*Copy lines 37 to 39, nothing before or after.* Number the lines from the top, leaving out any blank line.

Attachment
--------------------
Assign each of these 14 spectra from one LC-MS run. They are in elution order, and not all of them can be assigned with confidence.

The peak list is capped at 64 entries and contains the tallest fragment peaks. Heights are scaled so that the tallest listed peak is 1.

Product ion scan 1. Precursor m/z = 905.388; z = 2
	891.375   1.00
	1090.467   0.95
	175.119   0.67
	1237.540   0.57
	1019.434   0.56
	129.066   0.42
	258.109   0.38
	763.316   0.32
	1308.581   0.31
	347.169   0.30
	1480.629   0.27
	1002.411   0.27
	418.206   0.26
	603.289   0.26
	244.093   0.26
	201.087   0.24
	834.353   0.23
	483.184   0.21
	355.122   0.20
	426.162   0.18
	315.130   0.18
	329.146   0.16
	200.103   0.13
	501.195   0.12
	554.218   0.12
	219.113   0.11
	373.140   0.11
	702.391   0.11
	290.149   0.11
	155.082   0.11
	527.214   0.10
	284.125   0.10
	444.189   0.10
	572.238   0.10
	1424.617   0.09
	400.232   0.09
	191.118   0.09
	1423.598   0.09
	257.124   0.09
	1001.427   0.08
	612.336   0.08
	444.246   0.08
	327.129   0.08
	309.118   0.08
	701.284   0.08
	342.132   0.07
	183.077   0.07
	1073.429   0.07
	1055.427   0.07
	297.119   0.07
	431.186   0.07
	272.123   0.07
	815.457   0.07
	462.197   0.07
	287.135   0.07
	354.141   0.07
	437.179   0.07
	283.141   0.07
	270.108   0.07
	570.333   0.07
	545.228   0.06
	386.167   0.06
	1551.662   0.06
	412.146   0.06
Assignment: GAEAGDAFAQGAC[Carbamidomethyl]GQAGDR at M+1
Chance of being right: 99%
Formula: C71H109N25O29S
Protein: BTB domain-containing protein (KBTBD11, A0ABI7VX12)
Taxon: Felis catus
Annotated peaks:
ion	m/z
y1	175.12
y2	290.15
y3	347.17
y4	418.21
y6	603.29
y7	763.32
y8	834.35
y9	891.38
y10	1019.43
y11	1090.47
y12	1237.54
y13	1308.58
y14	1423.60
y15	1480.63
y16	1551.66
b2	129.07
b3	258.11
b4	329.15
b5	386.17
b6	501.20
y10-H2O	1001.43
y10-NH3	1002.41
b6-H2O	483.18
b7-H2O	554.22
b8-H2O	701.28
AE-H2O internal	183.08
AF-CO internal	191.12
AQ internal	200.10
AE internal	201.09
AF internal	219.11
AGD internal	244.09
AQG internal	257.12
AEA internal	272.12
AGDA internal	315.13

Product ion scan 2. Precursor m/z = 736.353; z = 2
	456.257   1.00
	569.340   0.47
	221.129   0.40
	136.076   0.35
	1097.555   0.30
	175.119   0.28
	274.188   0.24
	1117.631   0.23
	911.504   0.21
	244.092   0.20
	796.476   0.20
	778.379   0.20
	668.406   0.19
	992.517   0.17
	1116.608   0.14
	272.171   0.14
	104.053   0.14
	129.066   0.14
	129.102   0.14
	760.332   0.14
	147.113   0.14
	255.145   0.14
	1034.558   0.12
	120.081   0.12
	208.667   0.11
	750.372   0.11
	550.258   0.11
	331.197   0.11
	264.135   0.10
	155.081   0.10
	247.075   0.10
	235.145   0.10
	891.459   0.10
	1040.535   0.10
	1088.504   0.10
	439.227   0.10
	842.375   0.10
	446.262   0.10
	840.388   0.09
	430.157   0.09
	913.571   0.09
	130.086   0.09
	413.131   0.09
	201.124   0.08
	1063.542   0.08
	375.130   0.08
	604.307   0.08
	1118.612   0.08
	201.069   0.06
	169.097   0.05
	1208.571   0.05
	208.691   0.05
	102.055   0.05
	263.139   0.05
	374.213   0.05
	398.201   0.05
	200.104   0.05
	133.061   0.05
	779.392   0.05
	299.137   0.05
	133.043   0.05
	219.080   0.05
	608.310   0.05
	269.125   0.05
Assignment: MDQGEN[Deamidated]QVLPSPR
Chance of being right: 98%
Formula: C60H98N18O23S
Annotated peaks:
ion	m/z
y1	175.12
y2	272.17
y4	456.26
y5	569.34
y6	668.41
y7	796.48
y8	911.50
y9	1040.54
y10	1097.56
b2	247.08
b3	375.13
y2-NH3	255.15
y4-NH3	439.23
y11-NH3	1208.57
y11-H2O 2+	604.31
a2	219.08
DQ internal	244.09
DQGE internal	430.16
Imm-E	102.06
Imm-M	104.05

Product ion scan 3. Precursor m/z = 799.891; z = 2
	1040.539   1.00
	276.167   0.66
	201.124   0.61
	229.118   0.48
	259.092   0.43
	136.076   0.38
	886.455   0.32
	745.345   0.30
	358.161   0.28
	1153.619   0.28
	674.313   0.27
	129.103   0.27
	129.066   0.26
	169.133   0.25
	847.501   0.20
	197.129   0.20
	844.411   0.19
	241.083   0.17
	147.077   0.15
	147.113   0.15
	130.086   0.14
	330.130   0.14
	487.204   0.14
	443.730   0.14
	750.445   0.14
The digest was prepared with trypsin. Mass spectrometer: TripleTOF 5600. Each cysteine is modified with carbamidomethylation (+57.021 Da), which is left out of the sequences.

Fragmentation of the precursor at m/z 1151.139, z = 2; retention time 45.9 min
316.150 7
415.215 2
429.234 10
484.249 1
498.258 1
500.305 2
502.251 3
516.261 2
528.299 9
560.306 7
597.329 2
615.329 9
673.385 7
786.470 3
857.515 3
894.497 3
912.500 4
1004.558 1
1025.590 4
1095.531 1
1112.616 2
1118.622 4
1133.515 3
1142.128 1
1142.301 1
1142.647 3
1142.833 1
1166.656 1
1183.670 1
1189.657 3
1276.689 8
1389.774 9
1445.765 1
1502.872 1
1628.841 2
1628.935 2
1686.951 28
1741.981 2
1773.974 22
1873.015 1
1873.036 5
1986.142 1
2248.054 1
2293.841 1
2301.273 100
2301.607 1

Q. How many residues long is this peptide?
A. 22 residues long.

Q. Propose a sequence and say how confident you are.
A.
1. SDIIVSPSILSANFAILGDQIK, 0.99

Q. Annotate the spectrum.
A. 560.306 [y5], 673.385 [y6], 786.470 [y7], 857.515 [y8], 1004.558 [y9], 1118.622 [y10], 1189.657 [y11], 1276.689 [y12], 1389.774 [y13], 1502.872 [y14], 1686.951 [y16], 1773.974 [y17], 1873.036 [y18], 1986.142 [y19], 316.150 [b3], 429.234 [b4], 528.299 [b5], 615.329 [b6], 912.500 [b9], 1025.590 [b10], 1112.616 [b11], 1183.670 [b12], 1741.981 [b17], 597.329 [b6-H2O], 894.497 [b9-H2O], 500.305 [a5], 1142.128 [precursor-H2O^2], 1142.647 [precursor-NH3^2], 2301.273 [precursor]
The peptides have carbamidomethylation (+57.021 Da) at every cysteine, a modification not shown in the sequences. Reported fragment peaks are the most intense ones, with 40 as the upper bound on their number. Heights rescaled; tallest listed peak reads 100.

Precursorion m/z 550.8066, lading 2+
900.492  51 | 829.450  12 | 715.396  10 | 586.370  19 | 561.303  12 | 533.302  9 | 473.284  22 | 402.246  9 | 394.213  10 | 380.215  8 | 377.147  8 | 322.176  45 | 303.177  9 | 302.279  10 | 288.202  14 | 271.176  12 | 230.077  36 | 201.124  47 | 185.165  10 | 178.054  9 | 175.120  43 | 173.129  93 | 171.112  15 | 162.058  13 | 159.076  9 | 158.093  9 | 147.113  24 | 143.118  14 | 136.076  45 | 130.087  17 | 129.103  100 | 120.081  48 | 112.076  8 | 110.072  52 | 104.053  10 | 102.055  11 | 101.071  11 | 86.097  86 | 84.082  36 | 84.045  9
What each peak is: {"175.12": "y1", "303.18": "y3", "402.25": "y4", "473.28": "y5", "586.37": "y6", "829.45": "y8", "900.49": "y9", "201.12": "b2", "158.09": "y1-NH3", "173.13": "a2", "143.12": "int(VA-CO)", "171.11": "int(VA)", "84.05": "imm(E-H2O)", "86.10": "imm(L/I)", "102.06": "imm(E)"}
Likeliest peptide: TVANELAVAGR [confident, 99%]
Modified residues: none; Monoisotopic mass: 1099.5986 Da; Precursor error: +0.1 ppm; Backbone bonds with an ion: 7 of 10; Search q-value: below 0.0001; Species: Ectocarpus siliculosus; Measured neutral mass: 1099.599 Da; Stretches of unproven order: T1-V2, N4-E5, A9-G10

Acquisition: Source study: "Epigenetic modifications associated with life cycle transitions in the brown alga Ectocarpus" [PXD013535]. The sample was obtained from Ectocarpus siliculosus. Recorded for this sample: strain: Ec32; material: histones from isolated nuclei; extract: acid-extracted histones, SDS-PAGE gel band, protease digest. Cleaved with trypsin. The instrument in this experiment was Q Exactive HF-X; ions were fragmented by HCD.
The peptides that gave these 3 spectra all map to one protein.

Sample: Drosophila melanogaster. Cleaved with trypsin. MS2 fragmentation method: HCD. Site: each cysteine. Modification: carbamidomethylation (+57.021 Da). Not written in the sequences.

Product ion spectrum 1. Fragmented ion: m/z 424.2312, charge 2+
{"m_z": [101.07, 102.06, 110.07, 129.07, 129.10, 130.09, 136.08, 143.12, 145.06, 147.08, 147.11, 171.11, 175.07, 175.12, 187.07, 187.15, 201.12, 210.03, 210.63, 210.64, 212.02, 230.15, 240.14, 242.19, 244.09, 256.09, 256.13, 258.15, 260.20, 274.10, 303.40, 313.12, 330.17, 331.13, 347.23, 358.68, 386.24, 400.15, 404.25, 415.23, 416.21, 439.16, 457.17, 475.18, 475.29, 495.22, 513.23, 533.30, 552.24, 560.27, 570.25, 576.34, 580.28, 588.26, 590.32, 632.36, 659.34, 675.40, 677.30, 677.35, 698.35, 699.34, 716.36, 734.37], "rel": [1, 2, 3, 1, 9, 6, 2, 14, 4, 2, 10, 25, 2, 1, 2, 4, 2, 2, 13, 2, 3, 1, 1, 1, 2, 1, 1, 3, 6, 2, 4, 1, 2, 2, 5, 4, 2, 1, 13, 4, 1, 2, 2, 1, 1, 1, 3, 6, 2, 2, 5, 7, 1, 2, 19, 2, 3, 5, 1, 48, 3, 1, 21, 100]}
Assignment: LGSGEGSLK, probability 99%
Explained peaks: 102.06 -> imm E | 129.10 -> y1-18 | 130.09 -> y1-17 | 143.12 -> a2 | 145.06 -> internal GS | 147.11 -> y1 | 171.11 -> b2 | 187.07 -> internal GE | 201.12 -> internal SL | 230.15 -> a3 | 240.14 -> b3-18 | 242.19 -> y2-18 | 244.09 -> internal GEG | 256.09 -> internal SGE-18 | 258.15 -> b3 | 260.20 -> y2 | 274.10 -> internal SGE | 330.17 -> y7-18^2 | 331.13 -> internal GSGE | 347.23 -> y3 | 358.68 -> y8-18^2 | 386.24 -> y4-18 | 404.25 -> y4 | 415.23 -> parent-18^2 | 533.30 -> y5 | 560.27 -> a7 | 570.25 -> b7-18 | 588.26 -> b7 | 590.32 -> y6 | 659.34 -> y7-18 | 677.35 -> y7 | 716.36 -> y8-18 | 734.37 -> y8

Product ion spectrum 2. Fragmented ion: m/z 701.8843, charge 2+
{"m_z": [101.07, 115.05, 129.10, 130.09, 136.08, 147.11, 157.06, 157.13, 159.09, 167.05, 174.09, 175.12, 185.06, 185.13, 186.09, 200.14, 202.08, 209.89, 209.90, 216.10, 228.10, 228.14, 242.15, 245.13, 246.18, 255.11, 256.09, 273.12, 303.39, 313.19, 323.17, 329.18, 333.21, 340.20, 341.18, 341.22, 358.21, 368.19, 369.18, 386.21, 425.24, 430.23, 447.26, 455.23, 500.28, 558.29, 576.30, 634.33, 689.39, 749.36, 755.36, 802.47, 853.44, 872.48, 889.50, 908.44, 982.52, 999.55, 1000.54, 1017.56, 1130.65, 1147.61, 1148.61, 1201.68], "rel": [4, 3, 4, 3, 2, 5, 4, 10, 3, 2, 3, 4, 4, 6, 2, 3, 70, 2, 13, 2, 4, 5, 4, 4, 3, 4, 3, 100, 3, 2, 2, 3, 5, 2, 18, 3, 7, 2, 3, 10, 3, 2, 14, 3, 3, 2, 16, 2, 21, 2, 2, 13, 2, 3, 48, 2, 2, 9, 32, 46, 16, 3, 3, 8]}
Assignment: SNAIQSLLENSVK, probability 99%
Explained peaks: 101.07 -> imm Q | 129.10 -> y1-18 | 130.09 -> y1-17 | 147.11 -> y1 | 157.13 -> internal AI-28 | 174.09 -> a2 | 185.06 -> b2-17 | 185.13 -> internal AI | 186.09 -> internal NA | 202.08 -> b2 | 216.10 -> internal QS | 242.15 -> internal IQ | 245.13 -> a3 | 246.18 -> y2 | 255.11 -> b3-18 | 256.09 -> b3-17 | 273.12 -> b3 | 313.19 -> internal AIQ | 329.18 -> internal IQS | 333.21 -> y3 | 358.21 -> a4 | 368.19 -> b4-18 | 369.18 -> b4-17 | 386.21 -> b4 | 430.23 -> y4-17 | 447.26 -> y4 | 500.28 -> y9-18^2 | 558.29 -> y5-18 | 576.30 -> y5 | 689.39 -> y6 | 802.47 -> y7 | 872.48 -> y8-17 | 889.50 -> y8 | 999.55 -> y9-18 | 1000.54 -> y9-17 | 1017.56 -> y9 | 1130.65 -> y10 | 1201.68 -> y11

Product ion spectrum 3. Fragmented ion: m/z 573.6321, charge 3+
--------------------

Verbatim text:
	572.238   0.10
	1424.617   0.09
	400.232   0.09